The proportion of landlords who believe tenant demand is ‘growing or booming’ has increased to the highest level in almost a year, according to Paragon’s latest PRS Trends Report for Q3 2019.
At 29%, the proportion of landlords saying tenant demand is growing or booming reverses a substantial drop in Q1 2019 (21%) and returns the indicator to the same level it’s roughly maintained since Q2 2017 (average 30%).
It also marks the first time that the proportion of landlords saying tenant demand is growing or booming has increased in consecutive quarters since Q4 2017.
Elsewhere in the report, portfolio landlords continue to drive an increase in portfolio size and value, with the overall average portfolio now at 13.2 properties and worth £1.82 million – the second consecutive, record average value.
However, the report reveals landlords continuing to take a cautious approach to their investments, with average gearing remaining historically low at 33% loan-to-value and mortgage payments as a proportion of rent unchanged in Q3 2019 at 25%.
Despite more encouraging signs in portfolio size and value in Q3 2019, landlord optimism remains historically low and now sits at 11%, down from 13% in the previous quarter. This extends what is now a long-term downward trend in optimism since the record high of 41%, recorded in Q1 2014, shortly before the government announced its plans to change the way landlords are taxed, increased stamp duty on second homes, and held the EU Referendum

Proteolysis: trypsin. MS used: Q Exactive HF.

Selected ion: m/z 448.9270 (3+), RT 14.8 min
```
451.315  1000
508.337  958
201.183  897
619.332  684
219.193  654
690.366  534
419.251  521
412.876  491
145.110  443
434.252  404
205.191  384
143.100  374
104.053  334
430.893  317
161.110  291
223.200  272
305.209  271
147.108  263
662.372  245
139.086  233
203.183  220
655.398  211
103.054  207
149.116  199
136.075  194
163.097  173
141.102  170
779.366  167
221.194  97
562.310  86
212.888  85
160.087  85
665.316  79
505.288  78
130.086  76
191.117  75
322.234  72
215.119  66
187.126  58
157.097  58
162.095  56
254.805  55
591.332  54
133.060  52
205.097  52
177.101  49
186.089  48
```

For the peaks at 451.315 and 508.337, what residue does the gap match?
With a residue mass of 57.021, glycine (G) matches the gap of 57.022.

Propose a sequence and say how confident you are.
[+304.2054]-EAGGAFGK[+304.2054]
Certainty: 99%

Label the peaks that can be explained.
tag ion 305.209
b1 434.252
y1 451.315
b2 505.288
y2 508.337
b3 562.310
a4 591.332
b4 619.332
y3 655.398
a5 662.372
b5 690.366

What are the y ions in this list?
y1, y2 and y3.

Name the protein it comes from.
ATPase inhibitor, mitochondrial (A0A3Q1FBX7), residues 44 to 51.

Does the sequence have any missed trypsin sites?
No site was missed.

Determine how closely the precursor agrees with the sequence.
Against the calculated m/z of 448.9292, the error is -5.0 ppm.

John Heron, pictured, Director of Mortgages at Paragon, said:
“A clearer picture is starting to emerge of the impact that multiple government and regulatory interventions are having on the PRS. In broad terms, landlords have been buying fewer properties and selling more at a time when there has been a resurgence in tenant demand. RICS reported a similar trend in their August residential survey and it is widely anticipated that this will lead to reduced choice and higher rents for tenants. This is probably not the outcome that policy makers were looking for.”